WB: Digital tech can help labor exporters manage migration


AMID the rising need for workers by aging countries, digital technology could help migrant sending countries better manage the costs of migration, according to the World Bank.

In a briefing on Monday, Ndiamé Diop, World Bank Country Director for Brunei, Malaysia, the Philippines, and Thailand, said digital technology can allow Filipino talents to accept work from abroad while staying home with their families.

This will address not just the need for workers in countries—including the rapidly aging ones —that are in need of them, but also allow countries like the Philippines to avoid brain drain in certain sectors like information technology.

“It will allow many workers to provide their services from a distance, in some cases even without leaving the Philippines. There’s a huge potential in the patterns of immigration and the way in which it contributes to destination countries but also to home countries. I’m pleased the Philippines has made it a top priority,” Diop told reporters.

Digital technology, Diop added, could also work both ways for the Philippines in terms of getting access to foreign talent. Department of Migrant Workers (DMW) Director Catherine Sy said it could also pave the way for the government to get access to Filipinos abroad in terms of upskilling workers in the country while staying in their host countries.

“Some occupations, you have to provide the service physically. But for all professions and occupations, the location doesn’t matter anymore, you can provide the services anywhere. That’s the new element that tech brings to migration,” Diop said.

Technology can also allow the country to better leverage migration for development as migration continues to suffer from major challenges, according to the country’s recruitment sector.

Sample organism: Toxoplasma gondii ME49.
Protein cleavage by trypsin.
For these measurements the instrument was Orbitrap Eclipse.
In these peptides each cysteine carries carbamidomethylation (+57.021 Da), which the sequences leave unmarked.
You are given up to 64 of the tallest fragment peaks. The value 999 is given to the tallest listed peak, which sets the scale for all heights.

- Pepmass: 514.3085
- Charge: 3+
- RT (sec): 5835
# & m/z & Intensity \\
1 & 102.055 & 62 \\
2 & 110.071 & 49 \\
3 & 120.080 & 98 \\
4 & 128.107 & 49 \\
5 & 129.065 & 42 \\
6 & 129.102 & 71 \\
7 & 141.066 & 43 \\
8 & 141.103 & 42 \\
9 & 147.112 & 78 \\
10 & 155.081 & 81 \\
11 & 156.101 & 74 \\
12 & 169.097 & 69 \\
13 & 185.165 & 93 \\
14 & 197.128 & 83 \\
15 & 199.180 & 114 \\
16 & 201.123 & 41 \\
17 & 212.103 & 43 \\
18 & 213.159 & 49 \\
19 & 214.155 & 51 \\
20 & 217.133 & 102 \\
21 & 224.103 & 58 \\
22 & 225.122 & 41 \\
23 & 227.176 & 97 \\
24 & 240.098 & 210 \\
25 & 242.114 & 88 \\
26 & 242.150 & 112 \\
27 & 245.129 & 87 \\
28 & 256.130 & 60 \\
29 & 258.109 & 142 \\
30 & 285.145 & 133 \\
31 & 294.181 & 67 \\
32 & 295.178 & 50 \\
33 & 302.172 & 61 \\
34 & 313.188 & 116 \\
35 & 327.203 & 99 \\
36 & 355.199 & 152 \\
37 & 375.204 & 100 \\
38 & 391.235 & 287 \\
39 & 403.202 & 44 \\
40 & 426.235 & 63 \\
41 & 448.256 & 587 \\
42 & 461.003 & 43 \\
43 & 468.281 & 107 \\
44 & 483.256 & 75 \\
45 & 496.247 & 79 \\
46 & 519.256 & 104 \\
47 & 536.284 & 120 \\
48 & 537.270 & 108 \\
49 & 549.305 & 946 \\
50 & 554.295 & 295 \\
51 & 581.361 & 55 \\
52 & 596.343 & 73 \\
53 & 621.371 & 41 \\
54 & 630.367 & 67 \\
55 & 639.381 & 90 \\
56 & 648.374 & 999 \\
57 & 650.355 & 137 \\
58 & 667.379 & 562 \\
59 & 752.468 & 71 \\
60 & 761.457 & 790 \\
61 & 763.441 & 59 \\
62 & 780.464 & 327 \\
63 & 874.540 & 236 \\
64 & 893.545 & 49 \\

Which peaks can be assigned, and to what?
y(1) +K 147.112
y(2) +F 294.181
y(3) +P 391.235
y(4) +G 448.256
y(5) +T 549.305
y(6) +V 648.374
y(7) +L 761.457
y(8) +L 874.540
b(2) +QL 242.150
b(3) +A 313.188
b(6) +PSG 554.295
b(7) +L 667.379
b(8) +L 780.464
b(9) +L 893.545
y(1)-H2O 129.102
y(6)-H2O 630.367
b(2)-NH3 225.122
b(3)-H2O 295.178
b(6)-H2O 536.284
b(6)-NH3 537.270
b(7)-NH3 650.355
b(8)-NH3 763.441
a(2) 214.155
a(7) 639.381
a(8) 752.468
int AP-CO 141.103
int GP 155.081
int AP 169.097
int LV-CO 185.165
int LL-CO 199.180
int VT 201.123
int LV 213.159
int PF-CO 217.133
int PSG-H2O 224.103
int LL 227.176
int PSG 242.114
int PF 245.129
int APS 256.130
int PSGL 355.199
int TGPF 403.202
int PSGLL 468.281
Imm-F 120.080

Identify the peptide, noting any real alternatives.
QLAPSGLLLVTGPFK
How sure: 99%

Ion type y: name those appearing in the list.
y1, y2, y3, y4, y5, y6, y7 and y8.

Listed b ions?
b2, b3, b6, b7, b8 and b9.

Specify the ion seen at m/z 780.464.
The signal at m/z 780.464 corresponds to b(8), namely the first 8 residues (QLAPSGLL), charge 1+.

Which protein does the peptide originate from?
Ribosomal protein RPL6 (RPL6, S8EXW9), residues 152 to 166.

In the forum on migration on Monday, Marc Capistrano of Staffhouse International Resources said the major challenges of sending workers abroad have been saddled by slow processing and the language proficiency of workers.

Capistrano said that while the Philippines has been sending workers abroad for decades, the processing of these workers is very slow and considered the longest compared to other migrant-sending countries.

In terms of language proficiency, Capistrano said, the International English Language Testing System (IELTS) level 7, which is required for migrant workers, was still difficult to attain for Filipino applicants abroad.

Apart from these, Capistrano cited the recognition of the educational attainment of Filipino workers as another challenge. This has only been remedied recently by the addition of two more years in Philippine education.

He added that some requirements of host countries also prevented them from filling the global demand for workers. Some of these have to do with skills and work experience.

Capistrano cited as an example carpenters who are often employed in the informal sector, and thus would not be credited with their work experience abroad.

Migration and aging

In April 2023, with more countries expected to age, the World Bank sees the demand for migrants rising as aging countries would require migrants to boost their economies.

In the World Development Report 2023, the World Bank said this is a unique opportunity to make migration work better for economies and people.

The World Bank said the share of working-age adults will drop sharply in many countries. Apart from demographics, climate change is also expected to fuel the increase in the number of migrants.

The World Bank said countries like Spain, with a population of 47 million, is projected to shrink by more than one third by 2100, with those above age 65 increasing to 39 percent from 20 percent of the population.

Countries like Mexico, Thailand, Tunisia and TĂĽrkiye may also need more foreign workers because their population is no longer growing.

Meanwhile, climate change, the World Bank said, has led to the tripling of the number of refugees over the last decade. Further, about 40 percent of the world’s population—3.5 billion people—live in places highly exposed to climate impacts.